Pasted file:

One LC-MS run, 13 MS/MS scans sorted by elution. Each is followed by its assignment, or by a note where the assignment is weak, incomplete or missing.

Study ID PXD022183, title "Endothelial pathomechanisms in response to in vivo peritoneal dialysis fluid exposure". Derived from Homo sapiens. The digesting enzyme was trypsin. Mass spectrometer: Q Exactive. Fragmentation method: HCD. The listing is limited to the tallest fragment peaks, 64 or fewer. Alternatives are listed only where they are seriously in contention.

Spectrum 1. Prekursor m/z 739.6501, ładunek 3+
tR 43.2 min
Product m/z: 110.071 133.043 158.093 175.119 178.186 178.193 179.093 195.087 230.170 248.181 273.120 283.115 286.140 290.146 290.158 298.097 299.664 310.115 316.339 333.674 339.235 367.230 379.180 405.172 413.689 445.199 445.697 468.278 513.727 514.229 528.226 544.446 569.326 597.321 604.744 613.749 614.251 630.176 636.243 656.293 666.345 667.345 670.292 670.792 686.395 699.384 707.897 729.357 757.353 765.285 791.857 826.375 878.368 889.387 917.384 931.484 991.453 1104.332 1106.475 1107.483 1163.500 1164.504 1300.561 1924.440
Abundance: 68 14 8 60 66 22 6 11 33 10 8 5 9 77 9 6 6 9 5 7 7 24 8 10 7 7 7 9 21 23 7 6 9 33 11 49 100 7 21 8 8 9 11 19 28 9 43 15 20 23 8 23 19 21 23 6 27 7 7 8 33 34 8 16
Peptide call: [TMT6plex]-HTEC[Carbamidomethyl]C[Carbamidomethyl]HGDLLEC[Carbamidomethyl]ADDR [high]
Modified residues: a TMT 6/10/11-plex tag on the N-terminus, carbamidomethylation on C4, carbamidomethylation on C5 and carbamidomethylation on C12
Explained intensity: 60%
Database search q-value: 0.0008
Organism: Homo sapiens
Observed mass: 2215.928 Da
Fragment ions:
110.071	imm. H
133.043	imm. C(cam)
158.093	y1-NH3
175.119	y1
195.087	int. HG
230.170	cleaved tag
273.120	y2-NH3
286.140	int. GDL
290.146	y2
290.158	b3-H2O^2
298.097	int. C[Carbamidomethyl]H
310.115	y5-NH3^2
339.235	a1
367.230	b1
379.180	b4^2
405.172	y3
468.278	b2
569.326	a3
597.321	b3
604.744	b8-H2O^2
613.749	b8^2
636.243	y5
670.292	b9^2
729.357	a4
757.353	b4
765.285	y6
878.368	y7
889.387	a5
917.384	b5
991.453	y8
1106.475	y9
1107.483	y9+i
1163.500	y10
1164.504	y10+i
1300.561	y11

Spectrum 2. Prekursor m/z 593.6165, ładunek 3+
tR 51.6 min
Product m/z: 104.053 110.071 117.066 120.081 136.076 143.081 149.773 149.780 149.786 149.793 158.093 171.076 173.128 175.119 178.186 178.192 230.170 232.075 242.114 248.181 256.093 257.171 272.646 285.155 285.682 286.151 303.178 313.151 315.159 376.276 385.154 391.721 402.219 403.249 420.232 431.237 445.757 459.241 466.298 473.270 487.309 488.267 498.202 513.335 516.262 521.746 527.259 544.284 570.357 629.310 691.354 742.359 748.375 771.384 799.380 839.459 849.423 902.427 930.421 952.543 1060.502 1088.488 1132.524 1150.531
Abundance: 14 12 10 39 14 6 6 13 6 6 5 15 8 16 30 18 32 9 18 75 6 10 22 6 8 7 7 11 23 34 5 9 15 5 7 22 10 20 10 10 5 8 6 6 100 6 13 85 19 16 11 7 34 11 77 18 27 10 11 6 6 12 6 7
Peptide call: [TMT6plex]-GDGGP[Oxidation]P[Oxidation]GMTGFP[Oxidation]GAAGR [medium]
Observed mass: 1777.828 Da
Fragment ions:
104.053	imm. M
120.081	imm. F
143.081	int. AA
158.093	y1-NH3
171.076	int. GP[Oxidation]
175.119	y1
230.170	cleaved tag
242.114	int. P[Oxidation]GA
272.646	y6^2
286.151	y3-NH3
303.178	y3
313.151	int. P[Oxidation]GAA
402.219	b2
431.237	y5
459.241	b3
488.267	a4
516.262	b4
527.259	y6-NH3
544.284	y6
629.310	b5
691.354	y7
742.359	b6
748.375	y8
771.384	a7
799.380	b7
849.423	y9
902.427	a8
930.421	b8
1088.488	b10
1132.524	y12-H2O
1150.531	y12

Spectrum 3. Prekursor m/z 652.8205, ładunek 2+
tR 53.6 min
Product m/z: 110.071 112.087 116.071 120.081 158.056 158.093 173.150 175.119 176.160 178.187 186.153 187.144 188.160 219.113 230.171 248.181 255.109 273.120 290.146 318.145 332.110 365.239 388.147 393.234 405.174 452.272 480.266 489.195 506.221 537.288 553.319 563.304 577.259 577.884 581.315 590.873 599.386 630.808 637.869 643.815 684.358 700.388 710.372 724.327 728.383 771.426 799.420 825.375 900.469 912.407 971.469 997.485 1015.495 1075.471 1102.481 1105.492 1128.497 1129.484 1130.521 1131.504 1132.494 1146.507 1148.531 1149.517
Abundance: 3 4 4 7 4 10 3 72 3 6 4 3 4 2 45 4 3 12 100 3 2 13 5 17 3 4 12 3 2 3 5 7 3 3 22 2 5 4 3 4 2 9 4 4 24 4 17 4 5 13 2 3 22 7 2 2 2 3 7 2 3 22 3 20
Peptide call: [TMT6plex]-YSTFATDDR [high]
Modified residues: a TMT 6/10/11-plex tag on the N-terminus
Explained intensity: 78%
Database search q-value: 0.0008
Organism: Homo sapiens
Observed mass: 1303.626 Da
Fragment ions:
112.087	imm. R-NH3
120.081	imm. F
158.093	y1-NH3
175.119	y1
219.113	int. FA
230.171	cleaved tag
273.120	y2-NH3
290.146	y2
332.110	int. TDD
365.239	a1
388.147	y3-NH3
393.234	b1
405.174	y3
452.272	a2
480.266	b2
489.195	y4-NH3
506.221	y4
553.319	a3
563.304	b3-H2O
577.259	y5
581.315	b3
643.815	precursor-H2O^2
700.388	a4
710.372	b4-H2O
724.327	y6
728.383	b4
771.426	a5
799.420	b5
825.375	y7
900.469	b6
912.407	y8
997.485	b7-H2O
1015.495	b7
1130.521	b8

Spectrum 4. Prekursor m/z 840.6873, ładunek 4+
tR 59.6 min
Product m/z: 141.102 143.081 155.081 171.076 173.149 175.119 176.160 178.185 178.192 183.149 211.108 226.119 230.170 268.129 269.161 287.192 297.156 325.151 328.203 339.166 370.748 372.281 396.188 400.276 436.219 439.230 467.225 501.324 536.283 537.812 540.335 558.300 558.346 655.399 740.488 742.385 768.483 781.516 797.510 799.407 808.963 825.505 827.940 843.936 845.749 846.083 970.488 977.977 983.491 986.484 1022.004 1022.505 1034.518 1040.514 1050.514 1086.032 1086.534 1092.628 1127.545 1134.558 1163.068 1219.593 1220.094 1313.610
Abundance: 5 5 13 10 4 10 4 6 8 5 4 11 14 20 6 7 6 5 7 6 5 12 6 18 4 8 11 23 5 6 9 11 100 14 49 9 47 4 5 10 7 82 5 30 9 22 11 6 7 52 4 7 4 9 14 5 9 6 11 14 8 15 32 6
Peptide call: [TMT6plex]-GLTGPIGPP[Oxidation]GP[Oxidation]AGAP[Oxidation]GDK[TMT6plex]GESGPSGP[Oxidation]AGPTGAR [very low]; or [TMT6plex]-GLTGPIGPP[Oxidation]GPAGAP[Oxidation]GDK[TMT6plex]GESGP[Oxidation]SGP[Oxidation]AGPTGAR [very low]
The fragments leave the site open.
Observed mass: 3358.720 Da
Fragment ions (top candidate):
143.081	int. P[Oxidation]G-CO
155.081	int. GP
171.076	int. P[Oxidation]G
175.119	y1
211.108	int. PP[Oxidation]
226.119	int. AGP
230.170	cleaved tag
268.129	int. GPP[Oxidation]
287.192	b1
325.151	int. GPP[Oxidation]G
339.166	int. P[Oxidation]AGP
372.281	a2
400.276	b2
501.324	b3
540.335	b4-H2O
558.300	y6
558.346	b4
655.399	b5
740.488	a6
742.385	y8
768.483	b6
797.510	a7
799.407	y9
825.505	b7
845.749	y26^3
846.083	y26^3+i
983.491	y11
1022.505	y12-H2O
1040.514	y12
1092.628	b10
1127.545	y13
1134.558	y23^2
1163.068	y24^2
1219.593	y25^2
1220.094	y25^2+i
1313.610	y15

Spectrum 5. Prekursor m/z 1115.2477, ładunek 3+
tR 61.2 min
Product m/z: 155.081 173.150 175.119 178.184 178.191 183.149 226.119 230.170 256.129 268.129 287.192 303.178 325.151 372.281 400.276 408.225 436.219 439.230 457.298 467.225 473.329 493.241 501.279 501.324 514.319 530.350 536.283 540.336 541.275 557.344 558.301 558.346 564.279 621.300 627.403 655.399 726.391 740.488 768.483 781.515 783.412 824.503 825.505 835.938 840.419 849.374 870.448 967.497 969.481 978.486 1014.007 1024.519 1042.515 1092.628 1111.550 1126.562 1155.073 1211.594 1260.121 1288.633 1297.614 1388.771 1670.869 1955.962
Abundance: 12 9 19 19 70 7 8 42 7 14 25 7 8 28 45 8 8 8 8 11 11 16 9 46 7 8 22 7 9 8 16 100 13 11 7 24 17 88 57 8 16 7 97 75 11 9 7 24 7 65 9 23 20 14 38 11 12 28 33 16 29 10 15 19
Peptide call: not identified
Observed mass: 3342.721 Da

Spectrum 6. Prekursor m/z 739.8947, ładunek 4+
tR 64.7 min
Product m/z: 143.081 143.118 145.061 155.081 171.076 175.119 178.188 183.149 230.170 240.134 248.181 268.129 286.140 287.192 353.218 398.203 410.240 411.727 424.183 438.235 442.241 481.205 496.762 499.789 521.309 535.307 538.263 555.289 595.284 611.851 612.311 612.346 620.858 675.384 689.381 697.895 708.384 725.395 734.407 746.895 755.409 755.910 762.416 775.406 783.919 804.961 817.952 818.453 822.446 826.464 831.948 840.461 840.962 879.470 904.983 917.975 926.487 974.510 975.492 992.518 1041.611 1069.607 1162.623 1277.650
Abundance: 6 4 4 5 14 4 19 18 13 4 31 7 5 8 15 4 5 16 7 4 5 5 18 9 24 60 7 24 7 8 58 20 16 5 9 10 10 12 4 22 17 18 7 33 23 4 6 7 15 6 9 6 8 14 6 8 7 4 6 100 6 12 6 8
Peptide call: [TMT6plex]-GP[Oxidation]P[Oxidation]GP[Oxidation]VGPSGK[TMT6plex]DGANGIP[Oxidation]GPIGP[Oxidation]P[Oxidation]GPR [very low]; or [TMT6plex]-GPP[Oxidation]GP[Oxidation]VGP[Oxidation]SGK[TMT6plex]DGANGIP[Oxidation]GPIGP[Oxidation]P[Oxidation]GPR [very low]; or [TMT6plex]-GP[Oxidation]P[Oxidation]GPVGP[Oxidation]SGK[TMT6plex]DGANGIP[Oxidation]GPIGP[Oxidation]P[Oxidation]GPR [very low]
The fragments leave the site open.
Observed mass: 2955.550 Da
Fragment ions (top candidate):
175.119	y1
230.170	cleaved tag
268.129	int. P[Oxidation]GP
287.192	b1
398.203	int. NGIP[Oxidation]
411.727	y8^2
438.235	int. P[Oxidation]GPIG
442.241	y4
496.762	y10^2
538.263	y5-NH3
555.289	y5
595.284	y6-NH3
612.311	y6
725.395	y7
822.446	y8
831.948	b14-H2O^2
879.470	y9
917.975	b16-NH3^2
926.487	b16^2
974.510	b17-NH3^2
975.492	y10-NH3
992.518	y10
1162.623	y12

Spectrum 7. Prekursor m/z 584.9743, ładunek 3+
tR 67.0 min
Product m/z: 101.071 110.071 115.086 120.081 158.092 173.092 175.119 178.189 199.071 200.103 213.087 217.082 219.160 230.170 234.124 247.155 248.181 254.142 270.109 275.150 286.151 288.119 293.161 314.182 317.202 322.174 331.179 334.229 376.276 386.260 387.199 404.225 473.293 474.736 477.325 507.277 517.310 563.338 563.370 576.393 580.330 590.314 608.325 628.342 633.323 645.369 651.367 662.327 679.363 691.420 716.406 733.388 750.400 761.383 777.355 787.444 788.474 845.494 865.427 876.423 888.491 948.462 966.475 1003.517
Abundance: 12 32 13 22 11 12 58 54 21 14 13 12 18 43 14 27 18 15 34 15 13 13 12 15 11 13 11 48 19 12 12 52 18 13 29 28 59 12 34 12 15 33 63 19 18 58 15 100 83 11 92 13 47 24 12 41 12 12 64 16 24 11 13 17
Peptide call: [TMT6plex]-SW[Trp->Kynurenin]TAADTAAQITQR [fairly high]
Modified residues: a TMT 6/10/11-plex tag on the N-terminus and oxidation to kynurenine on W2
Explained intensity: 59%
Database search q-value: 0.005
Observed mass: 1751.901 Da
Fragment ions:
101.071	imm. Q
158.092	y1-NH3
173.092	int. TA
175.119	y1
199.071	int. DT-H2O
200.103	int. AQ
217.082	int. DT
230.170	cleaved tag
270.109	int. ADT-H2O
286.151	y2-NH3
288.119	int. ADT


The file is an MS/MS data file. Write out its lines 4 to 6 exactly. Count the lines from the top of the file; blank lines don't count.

tR 43.2 min
Product m/z: 110.071 133.043 158.093 175.119 178.186 178.193 179.093 195.087 230.170 248.181 273.120 283.115 286.140 290.146 290.158 298.097 299.664 310.115 316.339 333.674 339.235 367.230 379.180 405.172 413.689 445.199 445.697 468.278 513.727 514.229 528.226 544.446 569.326 597.321 604.744 613.749 614.251 630.176 636.243 656.293 666.345 667.345 670.292 670.792 686.395 699.384 707.897 729.357 757.353 765.285 791.857 826.375 878.368 889.387 917.384 931.484 991.453 1104.332 1106.475 1107.483 1163.500 1164.504 1300.561 1924.440
Abundance: 68 14 8 60 66 22 6 11 33 10 8 5 9 77 9 6 6 9 5 7 7 24 8 10 7 7 7 9 21 23 7 6 9 33 11 49 100 7 21 8 8 9 11 19 28 9 43 15 20 23 8 23 19 21 23 6 27 7 7 8 33 34 8 16